Choosing the right location is one of the most important and difficult decisions a business owner must make. You could rely on pavement-pounding research, intuition, and a good real estate agent, or you could turn to a new model that analyzes businesses in much the same way that physicists model interactions between spinning atoms.
Pablo Jensen of the Ecole Normal Superiure in France studied the locations of businesses in Lyon to determine which stores seem to attract each other and which stores repel each other (much as atoms can attract or repel each other in various materials). The analysis leads to a quality index Q that automatically reveals promising store locations throughout the city. Q might be high for a jewelery store in a particular location if there are other accessory stores nearby selling shoes or hats, but few neighboring grocery or hardware stores.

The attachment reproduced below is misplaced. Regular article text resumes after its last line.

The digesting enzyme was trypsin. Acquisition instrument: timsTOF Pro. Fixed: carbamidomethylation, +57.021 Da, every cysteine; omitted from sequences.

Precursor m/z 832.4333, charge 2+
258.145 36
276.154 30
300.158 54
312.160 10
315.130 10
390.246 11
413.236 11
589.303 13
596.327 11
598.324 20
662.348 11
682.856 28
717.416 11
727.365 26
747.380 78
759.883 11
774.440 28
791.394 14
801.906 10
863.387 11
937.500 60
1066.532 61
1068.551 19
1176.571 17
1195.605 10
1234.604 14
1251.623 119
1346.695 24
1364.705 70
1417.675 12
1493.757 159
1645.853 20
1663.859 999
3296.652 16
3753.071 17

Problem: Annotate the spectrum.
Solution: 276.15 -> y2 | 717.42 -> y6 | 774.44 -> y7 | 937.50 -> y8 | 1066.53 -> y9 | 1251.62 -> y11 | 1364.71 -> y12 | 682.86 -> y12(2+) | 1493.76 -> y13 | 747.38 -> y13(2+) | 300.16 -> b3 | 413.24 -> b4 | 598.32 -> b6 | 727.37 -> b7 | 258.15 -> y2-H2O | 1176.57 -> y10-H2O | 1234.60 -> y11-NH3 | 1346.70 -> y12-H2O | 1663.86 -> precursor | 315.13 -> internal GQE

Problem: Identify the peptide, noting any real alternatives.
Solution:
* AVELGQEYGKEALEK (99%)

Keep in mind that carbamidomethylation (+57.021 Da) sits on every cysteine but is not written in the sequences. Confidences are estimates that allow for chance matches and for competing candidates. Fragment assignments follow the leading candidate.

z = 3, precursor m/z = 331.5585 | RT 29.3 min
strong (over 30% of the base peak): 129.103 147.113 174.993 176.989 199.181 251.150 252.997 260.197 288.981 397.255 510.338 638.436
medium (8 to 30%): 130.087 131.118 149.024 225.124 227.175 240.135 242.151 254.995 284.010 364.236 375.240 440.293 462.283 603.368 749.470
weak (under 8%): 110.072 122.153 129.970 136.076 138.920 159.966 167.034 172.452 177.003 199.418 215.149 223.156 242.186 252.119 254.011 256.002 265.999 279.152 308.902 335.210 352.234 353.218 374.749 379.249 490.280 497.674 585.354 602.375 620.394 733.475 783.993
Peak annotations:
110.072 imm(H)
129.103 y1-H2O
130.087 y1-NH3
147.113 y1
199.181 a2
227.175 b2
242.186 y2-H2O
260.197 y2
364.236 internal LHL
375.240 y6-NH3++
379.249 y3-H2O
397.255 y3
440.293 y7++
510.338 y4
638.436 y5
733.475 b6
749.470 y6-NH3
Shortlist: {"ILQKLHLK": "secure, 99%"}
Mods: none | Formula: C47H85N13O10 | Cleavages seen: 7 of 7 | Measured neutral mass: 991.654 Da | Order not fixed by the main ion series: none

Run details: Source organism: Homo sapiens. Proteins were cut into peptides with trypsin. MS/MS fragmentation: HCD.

Jensen confirmed his model by looking at business data for Lyon in 2003 and 2005. He found that bakeries, for example, that were located in low quality locations in 2003 tended to fail by 2005. Meanwhile, new bakeries popped up preferentially at locations where their Q index is high.
Jensen is currently working with the Lyon Chamber of Commerce to use his model's predictions of Q to help aspiring business owners find promising locations, as well as advising city officials on ways to improve Lyon's commercial opportunities.
The above post is reprinted from materials provided by American Physical Society. Note: Materials may be edited for content and length.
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